Red High first to fly Down flag on All-Ireland stage

St Patrick's, Downpatrick celebrate their win over St Pat's, Maghera in the Danske Bank Mageean Cup final Picture: Philip Magowan/Press Eye
St Patrick's, Downpatrick celebrate their win over St Pat's, Maghera in the Danske Bank Mageean Cup final Picture: Philip Magowan/Press Eye

Masita Paddy Buggy Cup semi-final: St Patrick's, Downpatrick (Down) v St Francis', Rochestown (Cork) (tomorrow, Portarlington, 3pm)

FOR the first time ever, a Down school will represent Ulster in the Paddy Buggy Cup, the All-Ireland schools’ hurling series.

That right comes from winning the Mageean Cup and up until 1983 that right belonged to Antrim schools. Then Armagh CBS broke the mould, quickly followed by St Patrick’s, Maghera with the first of their 13 appearances, two of which were in the A competition or Croke Cup.

St Patrick’s, Downpatrick became the third school from outside Antrim to break into the elite of Ulster schools’ hurling with a 2-13 to 1-14 win over Maghera in the Danske Bank Mageean Cup final just before Christmas.

It wasn’t an impressive final performance from the Red High; the result was more important than the performance. It took them a long time to get into the game and then it was a case of lasting the pace until the final whistle.

The team from Lecale was much more impressive in the games leading into the final, the semi-final win over St Louis', Ballymena in particular. It is perhaps a good thing that they have learned to win games without producing their best performance.

As always, the Mageean Cup champions have had a long wait before this semi-final in contrast to the Munster championship that has been run off since Christmas. It was completed a fortnight ago when St Francis', Rochestown from the outskirts of Cork city defeated CBS Charleville at Páirc Uí Chaoímh.

Adam Buckley’s goal at the start of the final quarter was the catalyst for the win, Conor O’Donovan’s goal in the final few moments putting the icing on a 3-11 to 1-11 victory.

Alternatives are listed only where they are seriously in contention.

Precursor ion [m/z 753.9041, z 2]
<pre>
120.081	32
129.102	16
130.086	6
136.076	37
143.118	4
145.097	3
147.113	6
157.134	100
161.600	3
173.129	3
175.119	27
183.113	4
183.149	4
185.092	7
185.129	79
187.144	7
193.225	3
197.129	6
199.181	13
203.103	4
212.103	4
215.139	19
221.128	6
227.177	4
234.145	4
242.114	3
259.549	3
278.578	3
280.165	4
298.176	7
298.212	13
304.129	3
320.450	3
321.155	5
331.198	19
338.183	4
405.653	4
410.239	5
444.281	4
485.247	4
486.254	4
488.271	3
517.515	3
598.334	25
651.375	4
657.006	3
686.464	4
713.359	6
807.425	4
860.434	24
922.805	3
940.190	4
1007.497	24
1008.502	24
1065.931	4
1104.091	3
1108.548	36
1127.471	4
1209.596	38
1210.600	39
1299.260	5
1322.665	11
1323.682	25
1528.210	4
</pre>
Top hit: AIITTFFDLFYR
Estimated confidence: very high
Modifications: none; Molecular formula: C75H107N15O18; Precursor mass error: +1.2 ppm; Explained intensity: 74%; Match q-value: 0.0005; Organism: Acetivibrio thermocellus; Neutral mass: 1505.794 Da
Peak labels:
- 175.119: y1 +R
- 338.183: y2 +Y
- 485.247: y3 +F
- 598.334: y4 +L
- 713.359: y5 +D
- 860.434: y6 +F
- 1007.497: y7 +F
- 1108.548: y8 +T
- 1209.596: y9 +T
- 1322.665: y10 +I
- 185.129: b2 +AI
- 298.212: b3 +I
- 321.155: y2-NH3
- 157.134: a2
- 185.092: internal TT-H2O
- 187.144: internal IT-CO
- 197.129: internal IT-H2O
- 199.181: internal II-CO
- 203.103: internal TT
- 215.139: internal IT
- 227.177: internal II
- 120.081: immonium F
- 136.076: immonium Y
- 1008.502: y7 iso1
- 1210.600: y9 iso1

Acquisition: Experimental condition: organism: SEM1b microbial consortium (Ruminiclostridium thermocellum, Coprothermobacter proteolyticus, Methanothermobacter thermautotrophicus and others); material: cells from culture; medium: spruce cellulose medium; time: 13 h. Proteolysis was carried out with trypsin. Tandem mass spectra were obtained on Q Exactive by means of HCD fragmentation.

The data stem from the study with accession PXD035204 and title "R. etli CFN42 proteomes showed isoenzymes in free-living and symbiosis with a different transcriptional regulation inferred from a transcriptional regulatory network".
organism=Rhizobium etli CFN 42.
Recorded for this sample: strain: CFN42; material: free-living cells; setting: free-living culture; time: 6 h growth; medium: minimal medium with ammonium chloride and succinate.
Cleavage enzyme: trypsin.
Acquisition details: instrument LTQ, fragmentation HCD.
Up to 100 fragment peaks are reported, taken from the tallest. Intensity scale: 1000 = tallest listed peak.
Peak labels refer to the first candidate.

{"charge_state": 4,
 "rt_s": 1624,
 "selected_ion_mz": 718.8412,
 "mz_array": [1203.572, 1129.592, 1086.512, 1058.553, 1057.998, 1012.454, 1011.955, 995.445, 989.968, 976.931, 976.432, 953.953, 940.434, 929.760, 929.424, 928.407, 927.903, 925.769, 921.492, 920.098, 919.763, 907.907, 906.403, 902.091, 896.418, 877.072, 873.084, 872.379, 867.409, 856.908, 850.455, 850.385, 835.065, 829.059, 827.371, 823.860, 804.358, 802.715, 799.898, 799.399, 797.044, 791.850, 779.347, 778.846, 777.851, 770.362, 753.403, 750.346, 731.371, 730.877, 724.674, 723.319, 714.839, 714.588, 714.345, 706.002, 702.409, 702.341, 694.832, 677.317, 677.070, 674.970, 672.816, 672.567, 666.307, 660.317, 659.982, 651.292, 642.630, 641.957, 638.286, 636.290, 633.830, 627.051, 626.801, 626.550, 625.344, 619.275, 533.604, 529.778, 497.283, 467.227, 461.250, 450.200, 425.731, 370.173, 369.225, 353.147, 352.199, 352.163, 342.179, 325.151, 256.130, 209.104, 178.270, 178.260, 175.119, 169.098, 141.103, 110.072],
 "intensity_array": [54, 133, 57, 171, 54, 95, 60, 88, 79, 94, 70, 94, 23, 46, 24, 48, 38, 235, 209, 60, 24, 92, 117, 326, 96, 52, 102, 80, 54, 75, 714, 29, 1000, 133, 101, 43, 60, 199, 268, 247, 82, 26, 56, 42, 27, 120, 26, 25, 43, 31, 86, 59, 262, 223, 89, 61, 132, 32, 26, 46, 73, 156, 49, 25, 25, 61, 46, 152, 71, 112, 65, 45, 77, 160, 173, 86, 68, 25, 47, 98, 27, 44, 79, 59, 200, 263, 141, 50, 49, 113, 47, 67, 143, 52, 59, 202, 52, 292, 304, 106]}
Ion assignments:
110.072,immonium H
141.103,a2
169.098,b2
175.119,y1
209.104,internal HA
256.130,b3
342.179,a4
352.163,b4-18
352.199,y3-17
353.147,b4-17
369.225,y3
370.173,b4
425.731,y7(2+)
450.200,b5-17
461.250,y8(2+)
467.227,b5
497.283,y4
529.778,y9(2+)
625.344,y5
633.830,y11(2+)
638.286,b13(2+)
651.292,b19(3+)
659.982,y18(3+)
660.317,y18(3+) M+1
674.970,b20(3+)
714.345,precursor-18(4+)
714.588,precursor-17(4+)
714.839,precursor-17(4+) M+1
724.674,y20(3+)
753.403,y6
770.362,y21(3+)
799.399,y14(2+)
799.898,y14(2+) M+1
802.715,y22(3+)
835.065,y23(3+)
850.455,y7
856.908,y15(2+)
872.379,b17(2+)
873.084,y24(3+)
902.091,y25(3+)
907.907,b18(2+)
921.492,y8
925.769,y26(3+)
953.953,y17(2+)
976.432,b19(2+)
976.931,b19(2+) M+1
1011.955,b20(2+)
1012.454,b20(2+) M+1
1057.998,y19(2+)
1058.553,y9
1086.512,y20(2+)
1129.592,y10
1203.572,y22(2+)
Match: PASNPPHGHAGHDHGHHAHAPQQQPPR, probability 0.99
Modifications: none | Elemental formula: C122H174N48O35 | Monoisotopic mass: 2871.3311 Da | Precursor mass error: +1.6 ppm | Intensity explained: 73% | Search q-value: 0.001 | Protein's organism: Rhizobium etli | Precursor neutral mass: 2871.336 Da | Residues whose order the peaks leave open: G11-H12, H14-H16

Another of the Buckley clan, William the team captain and centre-forward, landed five points and had a major influence on the result with his blistering pace taking him into scoring positions.

There are three Buckleys on the team and they hurl for St Finbarr’s, while there are four players in the defence from Blackrock; half the team coming from two of Cork’s most famous clubs. However, five players from Ballygarvan, a junior club, also started for Rochestown, who have Cork senior player Alan Cadogan in their management team.

Downpatrick have been working away however for this game. They had a weekend down in Kilkenny recently and a series of challenge games against county U20 teams on the home front.

As with a number of schools’ fixtures in recent weeks, finding a venue was a major headache for the Council. It had been hoped to play in the Dublin area, but the only venue available was Portarlington which is much more favourable to the Cork school than the Ulster champions.

It is a half a dozen years since Cross & Passion, Ballycastle collected the Paddy Buggy Cup. In the interim the Mageean winners have been competitive, but fell short by a narrow margin.

The Red High hurled with confidence and skill through the Mageean Cup and if they bring that through to the All-Ireland series the venue will be irrelevant and they will have a good chance of getting a result.

The other semi-final between Coláiste Bhaile Chláir (Galway) and Coláiste Mhuire Johnstown (Kilkenny) takes place tomorrow at 2pm.